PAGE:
Two months after Mayor John DeStefano Jr.’s inaugural speech, in which he announced an ambitious plan to prevent New Haven youth from “falling through the cracks,” every aspect of the initiative remains in the early planning stages.

DeStefano proposed the three-part plan as a reaction to last summer’s highly publicized spike in crime committed by New Haven youth. The initiative would address the problem by keeping schools open for neighborhood children in the afternoons, developing and connecting mentoring programs in the city, and doubling the scope of the current “Youth at Work” program.

Certain parts of the plan will take more time to implement than others, said initiative co-chair Cynthia Rojas, who helps to head the subcommittee that directs the mentoring program. Ideally, she said, some schools will begin their extended hours next month, but the mentoring program might take two months longer because more logistics need to be worked out.

Despite the program coordinators’ optimism about the plans’ potential to discourage crime among New Haven youth, Ward 2 Alderwoman Joyce Chen ’01 said she is concerned about the feasibility of the programs, especially from a financial perspective.

“I don’t think the mayor’s office knows where it’s getting the money yet,” Chen said last week. “We’re having an extremely tight budget season, and I don’t see how it will all come together.”

Rob Smuts ’01, DeStefano’s deputy chief of staff, said $1 million will be allocated to the youth initiative out of the proceeds from the sale of the Water Pollution Control Authority, rather than from the city’s general fund revenue. He said city officials did not feel comfortable including the initiative in this year’s budget because they were not yet aware of how the funds would be allocated.

“Right now, we’re trying to get everyone meeting and talking together about how [the money] is going to be spent and what it’s going to be spent on, but we’re talking about it and being aware of it as a separate issue,” Smuts said.

As a whole, the Board of Aldermen is supportive of the initiative and the funding that goes with it, Chen said. She said the board believes the initiative will go a long way toward giving New Haven youth options for activities they currently lack.

The open schools initiative aims to provide recreational activities and homework help for local youth at six New Haven schools. Eliza Halsey, another co-chair of the initiative, said the open schools program will be different from current after-school programs because its goal will be to serve all children in the neighborhood, even if they attend a different school.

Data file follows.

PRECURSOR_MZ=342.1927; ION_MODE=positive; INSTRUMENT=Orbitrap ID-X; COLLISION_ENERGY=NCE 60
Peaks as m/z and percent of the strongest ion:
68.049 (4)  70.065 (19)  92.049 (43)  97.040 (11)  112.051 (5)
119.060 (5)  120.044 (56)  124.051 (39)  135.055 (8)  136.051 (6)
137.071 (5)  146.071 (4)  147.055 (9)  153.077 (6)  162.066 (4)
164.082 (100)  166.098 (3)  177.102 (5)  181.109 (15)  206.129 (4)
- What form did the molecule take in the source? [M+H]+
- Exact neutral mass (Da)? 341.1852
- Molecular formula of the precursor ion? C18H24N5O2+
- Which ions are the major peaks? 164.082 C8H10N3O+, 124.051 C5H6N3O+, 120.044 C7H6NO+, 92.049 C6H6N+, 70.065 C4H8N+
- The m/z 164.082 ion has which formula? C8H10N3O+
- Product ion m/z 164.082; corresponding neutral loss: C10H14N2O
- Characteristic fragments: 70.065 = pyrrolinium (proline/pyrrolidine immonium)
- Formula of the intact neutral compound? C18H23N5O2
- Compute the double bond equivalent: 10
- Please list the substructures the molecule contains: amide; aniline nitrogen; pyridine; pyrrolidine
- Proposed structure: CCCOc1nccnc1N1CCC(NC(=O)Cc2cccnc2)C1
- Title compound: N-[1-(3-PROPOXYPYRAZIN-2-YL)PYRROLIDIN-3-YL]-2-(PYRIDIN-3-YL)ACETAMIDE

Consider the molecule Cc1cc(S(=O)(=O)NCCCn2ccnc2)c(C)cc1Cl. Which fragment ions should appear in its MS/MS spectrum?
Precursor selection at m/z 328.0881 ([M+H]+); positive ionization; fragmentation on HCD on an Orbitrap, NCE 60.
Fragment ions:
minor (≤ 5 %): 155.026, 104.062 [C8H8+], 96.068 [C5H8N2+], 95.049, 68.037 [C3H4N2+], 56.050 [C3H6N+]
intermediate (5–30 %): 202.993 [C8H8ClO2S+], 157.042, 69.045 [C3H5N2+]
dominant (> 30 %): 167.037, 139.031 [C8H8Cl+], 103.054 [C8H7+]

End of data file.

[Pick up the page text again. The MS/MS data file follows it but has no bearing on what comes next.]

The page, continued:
But implementing the program may be a challenge, Chen said, because several aldermen have already tried to keep individual schools, such as the Timothy Dwight School on Edgewood Avenue, open after hours, and supervision and security issues have consistently got in the way.

“We haven’t been able to implement a similar program at Dwight, which is only one school,” Chen said. “I think it’s very ambitious to try to implement that program in every neighborhood at once.”

Rojas described the second part of the initiative, Mentor New Haven, as a campaign to encourage adult-youth engagement. At his inauguration, DeStefano said he would sign up to be a mentor for a minimum of two hours per month. He further pledged to allow members of his staff to use two hours a month of their own work time to become mentors.

Ideally, Mentor New Haven will spread far beyond the mayor’s staff and link adults throughout the community to a variety of agencies looking for volunteers, Rojas said. But she added that there is still a lot of recruiting to do.

“In order for this program to be successful, we need buy-in,” she said. “We need people who will look at this as a long-term commitment.”

Chen expressed her support for the mentoring program and called it a great idea. But she questioned the mayor’s strategy in implementing it.

“It’s nice to encourage your own employees, but it’s not the natural place to go,” she said. “The natural place is within the community, because these are the people the kids actually know.”

The third tenet of the initiative involves the existing Youth at Work program, a national program that involves placing youths in summer jobs. Halsey is serving as the liaison between the youth initiative committee and the Youth at Work staff. The short-term goal is to double the number of jobs available to youth this summer through Youth at Work.

Last year, 1,800 young people between the ages of 14 and 17 applied for positions with the organization, but only 473 were placed in jobs, Halsey said. In order to reach the goal of placing 1,000 teenagers this summer, Halsey’s sub-committee plans to raise visibility and support with the school system, involve local churches and more small businesses, and increase advocacy and marketing for the program.

“Matching 1,000 kids with positions in organizations and small businesses is not a small task, so we’re putting a lot of energy into this right now,” Halsey said.

Smuts said the mayor’s office is pursuing funding at the state and federal levels to assist youths with finding summer jobs. He said he would like to see allocations for youth employment included in the state budget in future years.

“It is a challenge, but [Connecticut] does have half a billion [dollars] surplus and the governor had raised youth violence as an issue she wants to address, so we’re telling her how to address it,” Smuts said. “We have the schools, so it’s a question of allocating resources, and we’re looking at any money that we do allocate as enabling broader things.”